Tuesday, 13 May 2014

1834 Days 1&2: Interview with A Dietician

Wind, bloating, hunger and a REALLY bad mood- the 1834 diet has made me feel terrible after only two days. The gruel is thinner, there is less cheese to eat, and I'm drinking only water. Worse than all of this, I am sooooo unbelievably tired. Bring back 1797!!

Lucy (pictured coyly, left), has kindly agreed to act as dietician for the project, and she explains ...

1)  Thank you so much for agreeing to share your expertise for the Living The Workhouse Diet project. Could you tell readers a little about yourself and give a brief summary of your work?

Thanks for asking me Rachel – it’s proving a very interesting project. I am a dietitian, registered with the Health and Care Professions Council. I qualified a long time ago before our current intake of students were born. Most of the time I work in the NHS and I also do some freelance work.

2) What has interested or surprised you most about the project so far?

I’ve really enjoyed trying to translate the old recipes into something I can analyse. The hardest was trying to think of an equivalent to “hull’d and boiled wheat”. I was quite surprised by the generosity of the 1747 diet – I hope it was true that “cabbages, carrots, turnips, potatoes, beans, etc are served in great plenty during the season”. They didn’t have the Care Quality Commission in those days!

3) People have been astonished that I didn't lose any weight on the first (1797) diet. What was the main reason for this?

You were only on the diet for a week – people are not machines and all sorts of regulatory mechanisms endeavour to prevent weight loss. And you were pretty constipated. Sorry to be crude...

4) Do you predict that I will lose weight on the 1834 or 1901 diets?

I think you could lose weight on the 1834 diet – it is much lower in energy – but it would only be 1-2 lb. I would not recommend it as a healthy weight reducing diet as it is totally inadequate in protein and many vitamins and minerals, especially vitamin C and riboflavin. I haven’t seen the 1901 diet yet.

5) I stopped drinking tea two weeks before the 1797 diet, so I blamed lack of sugar, not lack of caffeine, for my headaches on the first three days. Was this really the reason?

I’m not sure why you had a headache. Constipation (again) could be one – it does cause one to feel pretty lousy. Alcohol would be another. It acts as a diuretic (makes you pee) so would leave you mildly dehydrated. Dehydration causes headaches and is the main cause of a hangover headache. I think you did very well to wean yourself off caffeine 2 weeks prior to the diet as the headache from suddenly withdrawing caffeine is awful. You did make a sudden and significant dietary change so some sort of symptom would be expected but I’m not sure that it was anything to do with lack of sugar. I am happy to be corrected on this.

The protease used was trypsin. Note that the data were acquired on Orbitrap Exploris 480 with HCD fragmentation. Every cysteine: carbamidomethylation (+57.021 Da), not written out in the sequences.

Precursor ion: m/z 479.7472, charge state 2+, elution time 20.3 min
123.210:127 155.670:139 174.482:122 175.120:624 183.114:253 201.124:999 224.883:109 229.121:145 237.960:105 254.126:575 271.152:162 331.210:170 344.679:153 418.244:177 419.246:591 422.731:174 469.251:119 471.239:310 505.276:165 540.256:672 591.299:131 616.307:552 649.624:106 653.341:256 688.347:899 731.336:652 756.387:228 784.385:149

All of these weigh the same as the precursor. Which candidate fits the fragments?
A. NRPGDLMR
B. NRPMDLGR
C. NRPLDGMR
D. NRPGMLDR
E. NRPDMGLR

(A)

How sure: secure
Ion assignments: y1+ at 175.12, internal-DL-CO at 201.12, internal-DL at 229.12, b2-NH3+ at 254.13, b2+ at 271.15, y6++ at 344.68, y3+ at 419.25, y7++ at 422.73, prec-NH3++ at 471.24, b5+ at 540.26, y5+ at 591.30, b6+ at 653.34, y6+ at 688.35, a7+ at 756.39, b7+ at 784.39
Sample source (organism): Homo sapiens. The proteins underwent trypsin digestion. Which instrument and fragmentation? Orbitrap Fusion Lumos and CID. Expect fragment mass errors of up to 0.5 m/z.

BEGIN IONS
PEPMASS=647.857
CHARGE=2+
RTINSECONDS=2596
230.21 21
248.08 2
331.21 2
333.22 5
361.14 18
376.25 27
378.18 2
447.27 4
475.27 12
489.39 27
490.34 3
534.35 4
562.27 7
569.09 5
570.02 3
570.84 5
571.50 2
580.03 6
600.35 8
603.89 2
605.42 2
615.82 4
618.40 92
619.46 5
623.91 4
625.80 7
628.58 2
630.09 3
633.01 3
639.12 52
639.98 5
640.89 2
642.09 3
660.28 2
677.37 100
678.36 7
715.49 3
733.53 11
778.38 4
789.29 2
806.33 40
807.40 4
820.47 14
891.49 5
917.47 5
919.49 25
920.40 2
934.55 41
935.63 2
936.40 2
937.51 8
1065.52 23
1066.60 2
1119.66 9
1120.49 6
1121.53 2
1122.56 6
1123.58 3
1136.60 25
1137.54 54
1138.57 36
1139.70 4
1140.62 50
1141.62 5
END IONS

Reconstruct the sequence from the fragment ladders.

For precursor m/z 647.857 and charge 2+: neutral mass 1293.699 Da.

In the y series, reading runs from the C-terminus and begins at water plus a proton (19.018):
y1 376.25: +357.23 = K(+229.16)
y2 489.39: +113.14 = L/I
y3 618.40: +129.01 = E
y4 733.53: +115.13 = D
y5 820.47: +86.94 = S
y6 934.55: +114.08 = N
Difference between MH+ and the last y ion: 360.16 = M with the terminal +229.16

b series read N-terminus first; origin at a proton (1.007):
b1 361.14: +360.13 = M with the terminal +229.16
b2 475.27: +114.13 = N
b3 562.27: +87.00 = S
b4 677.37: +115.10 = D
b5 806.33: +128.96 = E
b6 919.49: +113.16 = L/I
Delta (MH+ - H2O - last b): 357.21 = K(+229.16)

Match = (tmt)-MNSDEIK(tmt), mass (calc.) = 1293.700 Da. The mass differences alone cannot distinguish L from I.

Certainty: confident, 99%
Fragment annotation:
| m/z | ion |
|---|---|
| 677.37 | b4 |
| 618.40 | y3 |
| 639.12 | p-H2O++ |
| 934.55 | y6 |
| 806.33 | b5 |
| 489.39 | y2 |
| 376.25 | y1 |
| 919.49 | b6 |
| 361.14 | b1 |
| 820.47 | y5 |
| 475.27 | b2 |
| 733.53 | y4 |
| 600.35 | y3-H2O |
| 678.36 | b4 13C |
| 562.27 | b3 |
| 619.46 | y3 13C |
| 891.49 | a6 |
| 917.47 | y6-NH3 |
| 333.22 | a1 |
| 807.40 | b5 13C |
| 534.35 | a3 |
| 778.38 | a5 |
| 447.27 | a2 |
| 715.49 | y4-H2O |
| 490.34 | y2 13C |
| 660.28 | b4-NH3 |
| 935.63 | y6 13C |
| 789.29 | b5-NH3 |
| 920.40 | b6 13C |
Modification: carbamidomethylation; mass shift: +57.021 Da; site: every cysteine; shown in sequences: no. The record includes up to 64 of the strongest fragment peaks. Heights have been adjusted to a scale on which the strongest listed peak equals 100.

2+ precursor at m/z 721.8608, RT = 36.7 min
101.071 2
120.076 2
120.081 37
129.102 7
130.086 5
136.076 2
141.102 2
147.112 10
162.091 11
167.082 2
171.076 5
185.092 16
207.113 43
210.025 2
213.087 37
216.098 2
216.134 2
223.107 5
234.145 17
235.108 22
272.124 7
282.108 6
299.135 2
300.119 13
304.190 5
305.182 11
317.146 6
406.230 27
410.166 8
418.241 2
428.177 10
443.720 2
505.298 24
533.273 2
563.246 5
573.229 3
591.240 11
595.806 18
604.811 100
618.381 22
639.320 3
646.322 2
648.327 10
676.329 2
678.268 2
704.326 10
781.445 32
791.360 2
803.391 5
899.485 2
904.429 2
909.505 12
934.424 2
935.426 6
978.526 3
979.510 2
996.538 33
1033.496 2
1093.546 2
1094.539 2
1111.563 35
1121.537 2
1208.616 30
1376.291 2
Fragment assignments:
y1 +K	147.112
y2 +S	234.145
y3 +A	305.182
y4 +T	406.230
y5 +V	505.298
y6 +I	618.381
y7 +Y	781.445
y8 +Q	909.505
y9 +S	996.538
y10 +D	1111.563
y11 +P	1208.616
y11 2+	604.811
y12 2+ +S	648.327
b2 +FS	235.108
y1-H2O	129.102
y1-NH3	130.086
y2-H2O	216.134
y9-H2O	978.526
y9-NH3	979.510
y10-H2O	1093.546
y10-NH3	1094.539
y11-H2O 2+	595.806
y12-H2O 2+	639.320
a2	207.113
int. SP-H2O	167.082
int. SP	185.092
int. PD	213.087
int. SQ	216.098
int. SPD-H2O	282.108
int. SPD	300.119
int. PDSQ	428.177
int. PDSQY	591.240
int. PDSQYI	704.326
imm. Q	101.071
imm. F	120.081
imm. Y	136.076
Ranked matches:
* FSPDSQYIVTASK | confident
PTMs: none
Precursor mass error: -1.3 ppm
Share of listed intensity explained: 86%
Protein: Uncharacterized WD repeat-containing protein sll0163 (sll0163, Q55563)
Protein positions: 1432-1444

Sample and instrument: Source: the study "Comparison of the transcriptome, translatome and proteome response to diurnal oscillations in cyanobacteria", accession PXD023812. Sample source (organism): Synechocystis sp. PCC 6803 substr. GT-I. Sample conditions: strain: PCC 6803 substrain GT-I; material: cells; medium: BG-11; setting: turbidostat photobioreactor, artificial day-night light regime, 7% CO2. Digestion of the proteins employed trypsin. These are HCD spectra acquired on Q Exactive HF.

6) You correctly predicted that I would suffer constipation and have no energy, whilst on the 1797 diet. The 1834 diet is more harsh; what symptoms can I expect?

On the 1834 diet I predict major wheat bloat, maybe tummy cramps, hunger, light-headedness and dizzyness. Please keep your fluid intake up.

7) Since finishing the diet I have not craved biscuits, snacks between meals or cups of my beloved tea. What has happened to me?!

You have adapted! Your body was habituated (not addicted). If things are routinely eaten your body will expect to keep getting them.
High sugar foods have what is known as a high glycaemic index, which means they make your blood sugar levels rise quickly. Insulin is rapidly produced in response to this which causes blood sugar levels to rapidly fall again. This rapid fall in blood glucose makes us feel hungry again, so we have another snack and so it can go on. The food in the 1797 diet had little sugar in it, and what there was was mixed into starchy foods. So the 1797 diet had a very low glycaemic index. It was very slowly digested and absorbed, put blood glucose levels up very slowly and they would never have risen to high levels. A steady trickle of insulin would have kept the cells supplied with glucose and there would be no sudden decrease in blood sugar levels. Our bodies like it this way and once adapted to this would not crave to go back to high sugar foods such as biscuits. That’s not to say that a liking for sweet foods goes entirely!
Caffeine, from tea and coffee for example, is not addictive in the clinical sense. It’s not like, say, heroin. But we do get habituated to it which means we don’t get addicted to the high it gives us but we really miss it when it is taken away. Humans are however highly adaptable creatures and we can, given time, lose our habituation to all sorts of things including caffeine.
Thank you to Lucy for sharing her time and expertise so generously for this project.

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